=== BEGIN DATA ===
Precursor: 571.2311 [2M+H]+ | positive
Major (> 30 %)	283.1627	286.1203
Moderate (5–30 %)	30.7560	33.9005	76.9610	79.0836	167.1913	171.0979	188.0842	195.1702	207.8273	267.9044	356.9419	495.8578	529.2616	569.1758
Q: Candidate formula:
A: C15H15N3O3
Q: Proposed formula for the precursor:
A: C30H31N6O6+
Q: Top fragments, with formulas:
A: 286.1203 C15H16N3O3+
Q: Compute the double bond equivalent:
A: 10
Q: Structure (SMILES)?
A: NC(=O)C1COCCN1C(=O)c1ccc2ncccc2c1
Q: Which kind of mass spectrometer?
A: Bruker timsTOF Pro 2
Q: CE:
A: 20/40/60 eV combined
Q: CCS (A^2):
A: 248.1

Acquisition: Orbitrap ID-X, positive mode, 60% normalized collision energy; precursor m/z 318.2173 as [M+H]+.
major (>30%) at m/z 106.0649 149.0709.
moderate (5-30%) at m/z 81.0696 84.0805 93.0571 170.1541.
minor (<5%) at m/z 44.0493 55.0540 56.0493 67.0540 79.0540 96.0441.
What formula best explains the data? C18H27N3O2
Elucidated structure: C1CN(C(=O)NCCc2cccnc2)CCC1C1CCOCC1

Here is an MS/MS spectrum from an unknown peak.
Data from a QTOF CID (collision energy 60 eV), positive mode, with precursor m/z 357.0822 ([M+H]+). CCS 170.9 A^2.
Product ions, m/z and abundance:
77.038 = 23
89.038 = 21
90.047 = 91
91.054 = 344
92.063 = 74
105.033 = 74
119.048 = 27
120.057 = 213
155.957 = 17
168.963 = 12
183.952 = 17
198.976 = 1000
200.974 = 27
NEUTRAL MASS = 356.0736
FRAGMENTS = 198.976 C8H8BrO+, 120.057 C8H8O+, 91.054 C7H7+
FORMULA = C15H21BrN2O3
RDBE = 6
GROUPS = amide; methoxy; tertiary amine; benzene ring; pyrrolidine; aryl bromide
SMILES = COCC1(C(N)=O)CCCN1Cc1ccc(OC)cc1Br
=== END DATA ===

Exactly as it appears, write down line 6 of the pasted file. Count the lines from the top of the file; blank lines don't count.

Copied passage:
Q: Proposed formula for the precursor: